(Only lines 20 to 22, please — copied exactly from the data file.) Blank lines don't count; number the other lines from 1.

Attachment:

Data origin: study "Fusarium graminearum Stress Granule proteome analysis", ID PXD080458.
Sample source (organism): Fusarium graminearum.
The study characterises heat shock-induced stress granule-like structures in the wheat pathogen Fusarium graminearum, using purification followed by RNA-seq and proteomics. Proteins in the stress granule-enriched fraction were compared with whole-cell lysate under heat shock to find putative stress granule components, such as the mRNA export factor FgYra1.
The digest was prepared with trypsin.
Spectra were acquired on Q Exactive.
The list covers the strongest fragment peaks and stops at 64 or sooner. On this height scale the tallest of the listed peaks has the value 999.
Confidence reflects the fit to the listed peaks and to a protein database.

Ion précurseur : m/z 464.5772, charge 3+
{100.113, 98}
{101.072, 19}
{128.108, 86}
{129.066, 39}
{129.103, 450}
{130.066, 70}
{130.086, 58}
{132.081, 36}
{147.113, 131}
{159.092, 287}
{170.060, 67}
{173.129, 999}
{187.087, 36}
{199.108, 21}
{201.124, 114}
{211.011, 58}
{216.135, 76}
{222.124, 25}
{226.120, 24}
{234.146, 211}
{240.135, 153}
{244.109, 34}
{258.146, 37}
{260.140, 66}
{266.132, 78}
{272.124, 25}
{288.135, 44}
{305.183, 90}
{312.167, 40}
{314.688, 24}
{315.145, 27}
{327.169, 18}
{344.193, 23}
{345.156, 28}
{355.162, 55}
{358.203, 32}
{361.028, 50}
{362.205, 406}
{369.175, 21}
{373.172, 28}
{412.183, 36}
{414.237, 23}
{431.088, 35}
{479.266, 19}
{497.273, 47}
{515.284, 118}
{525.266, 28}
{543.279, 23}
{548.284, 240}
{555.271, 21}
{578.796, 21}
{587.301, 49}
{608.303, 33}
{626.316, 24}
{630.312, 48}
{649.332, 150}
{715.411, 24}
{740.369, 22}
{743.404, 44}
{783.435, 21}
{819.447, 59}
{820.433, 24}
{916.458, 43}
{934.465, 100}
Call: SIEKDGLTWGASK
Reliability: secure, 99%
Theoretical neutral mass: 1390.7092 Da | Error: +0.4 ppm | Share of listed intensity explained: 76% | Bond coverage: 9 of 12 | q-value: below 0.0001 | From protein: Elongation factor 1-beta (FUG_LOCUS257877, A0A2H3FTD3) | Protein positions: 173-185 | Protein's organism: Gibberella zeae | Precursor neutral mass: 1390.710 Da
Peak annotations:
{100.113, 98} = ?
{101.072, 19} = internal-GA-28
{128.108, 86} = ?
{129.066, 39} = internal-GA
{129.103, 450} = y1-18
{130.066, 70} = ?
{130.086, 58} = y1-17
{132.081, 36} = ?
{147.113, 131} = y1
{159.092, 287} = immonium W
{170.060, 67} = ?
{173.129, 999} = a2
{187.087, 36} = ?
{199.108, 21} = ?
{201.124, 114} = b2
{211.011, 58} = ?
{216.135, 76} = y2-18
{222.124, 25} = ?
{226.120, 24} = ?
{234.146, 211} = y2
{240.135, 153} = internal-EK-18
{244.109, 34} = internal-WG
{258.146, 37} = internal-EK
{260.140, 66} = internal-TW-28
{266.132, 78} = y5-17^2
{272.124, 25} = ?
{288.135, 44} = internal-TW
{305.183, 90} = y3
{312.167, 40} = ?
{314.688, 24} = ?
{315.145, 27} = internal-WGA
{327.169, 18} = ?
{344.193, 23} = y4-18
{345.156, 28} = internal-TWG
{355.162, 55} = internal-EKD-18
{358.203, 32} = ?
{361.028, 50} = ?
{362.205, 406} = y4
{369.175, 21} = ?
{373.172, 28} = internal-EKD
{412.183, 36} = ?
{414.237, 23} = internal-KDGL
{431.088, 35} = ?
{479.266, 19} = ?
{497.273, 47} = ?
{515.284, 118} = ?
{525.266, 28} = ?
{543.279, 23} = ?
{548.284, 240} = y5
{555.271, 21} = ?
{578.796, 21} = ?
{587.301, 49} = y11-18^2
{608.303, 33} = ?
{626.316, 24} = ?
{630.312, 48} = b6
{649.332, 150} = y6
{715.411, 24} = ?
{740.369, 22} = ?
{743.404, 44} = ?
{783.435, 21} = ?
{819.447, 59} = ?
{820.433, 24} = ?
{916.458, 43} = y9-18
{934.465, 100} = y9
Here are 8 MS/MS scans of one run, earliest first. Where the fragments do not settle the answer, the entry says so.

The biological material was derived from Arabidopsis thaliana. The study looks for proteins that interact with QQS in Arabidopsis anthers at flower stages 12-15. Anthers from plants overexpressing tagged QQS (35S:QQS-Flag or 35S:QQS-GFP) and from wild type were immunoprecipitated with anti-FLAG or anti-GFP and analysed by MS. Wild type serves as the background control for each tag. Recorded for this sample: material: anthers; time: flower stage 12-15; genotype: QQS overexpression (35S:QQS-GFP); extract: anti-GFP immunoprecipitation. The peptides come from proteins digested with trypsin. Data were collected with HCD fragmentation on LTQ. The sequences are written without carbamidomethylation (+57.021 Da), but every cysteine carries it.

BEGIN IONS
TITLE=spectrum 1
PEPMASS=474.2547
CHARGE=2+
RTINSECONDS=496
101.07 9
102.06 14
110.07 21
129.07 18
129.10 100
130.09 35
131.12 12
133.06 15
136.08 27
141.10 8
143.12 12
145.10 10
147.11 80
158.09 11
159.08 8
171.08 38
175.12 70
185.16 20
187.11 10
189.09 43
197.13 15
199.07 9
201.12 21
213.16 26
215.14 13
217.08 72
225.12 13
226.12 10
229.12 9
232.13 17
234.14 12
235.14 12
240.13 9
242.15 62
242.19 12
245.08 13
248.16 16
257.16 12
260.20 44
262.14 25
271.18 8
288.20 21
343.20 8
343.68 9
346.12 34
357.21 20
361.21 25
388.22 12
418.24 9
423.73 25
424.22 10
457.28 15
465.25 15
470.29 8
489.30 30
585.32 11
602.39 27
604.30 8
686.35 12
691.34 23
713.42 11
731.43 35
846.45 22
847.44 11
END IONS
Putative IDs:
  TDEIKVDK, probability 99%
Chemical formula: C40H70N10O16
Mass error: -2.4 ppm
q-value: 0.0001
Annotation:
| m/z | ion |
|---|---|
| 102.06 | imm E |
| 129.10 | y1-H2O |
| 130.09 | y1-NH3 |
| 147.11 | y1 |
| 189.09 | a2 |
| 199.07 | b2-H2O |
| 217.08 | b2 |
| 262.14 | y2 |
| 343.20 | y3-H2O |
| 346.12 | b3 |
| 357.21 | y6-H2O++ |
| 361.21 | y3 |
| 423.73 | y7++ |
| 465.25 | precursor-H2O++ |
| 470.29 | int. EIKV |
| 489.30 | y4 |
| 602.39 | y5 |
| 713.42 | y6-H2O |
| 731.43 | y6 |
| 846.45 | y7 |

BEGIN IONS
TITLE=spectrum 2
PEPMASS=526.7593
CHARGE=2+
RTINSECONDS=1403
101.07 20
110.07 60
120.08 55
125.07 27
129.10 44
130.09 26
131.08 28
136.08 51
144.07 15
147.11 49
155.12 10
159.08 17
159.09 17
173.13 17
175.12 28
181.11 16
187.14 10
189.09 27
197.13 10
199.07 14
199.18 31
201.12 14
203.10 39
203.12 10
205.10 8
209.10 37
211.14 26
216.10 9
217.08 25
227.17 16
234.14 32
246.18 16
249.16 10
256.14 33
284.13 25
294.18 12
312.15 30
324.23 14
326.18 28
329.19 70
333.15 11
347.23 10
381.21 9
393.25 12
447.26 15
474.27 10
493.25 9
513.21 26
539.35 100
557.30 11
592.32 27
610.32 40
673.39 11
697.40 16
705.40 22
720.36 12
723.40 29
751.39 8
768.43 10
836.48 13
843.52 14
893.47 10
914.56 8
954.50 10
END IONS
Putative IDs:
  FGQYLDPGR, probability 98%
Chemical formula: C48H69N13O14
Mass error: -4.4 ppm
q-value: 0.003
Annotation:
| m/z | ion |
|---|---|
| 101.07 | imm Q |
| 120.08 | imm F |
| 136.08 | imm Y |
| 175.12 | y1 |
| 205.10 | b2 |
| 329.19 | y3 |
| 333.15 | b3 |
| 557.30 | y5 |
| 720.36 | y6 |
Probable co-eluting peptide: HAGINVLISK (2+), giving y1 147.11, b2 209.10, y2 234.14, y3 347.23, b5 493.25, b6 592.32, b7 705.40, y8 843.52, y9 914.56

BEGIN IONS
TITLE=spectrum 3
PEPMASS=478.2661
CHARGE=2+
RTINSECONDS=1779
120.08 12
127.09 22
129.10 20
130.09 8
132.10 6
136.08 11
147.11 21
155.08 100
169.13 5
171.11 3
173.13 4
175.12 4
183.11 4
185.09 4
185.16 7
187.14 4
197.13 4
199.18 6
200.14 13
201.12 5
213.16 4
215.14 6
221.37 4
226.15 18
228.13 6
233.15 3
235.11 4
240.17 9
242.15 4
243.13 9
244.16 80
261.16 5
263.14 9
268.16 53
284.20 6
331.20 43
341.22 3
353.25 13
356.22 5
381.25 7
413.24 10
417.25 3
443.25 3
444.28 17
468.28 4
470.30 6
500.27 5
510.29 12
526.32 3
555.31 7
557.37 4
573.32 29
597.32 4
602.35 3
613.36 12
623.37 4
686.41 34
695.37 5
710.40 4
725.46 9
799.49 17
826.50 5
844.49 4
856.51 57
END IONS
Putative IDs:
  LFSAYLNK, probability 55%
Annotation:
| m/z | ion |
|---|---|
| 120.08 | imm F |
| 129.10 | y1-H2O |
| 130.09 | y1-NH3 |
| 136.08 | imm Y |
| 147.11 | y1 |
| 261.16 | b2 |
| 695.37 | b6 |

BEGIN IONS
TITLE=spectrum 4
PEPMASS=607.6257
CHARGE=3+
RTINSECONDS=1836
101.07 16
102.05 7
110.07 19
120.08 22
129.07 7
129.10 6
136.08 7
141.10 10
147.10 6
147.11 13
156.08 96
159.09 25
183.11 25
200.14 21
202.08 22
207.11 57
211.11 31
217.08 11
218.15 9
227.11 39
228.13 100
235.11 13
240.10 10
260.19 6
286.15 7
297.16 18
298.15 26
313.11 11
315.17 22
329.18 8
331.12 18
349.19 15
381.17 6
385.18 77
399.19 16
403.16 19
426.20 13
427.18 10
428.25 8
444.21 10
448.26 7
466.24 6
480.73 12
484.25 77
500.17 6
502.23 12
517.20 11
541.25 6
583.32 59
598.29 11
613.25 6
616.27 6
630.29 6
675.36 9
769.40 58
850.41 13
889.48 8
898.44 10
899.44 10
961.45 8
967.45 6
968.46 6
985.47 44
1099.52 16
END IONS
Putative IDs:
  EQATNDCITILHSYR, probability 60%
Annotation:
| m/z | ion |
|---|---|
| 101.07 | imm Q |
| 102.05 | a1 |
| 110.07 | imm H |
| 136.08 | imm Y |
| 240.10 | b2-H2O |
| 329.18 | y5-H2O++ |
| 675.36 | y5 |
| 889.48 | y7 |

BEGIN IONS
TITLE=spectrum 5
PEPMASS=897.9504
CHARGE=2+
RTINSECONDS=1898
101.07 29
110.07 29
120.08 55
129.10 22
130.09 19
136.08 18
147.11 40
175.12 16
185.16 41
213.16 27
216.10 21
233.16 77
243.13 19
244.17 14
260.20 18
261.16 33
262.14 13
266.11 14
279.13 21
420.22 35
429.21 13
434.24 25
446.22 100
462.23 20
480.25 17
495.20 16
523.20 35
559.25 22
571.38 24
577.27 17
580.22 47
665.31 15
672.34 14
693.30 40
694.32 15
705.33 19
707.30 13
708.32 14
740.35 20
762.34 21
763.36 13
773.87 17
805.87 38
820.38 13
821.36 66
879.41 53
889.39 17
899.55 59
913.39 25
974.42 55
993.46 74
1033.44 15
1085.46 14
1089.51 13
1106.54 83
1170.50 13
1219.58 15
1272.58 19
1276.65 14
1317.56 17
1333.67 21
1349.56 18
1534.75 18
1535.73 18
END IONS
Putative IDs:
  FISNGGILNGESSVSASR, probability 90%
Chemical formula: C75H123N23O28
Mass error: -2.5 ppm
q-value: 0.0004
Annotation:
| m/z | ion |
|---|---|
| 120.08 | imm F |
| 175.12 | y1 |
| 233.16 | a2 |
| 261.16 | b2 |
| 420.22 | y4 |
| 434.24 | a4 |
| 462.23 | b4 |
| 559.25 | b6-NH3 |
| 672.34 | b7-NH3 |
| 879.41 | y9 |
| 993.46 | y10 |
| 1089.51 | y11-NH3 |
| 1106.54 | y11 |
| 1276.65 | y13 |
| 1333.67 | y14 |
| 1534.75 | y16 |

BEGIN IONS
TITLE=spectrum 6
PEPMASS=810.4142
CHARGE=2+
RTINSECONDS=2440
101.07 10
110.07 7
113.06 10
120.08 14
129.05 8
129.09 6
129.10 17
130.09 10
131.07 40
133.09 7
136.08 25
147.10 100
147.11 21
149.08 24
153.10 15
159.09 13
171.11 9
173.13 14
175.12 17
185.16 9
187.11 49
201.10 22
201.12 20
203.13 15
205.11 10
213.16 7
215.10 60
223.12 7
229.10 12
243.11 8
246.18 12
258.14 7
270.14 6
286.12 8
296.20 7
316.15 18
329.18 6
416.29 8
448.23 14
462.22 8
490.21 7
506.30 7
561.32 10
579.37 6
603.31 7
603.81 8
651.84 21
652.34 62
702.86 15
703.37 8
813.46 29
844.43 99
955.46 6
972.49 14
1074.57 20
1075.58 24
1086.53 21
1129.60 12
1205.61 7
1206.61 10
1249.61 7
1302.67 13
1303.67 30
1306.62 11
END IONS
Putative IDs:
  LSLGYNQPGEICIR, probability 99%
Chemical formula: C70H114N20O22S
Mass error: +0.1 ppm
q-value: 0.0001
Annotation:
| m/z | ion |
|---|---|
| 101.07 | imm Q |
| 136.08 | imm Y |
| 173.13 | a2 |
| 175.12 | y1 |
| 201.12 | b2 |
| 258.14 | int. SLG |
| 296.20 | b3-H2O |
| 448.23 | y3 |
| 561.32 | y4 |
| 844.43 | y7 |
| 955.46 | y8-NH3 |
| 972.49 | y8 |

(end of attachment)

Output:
{173.129, 999}
{187.087, 36}
{199.108, 21}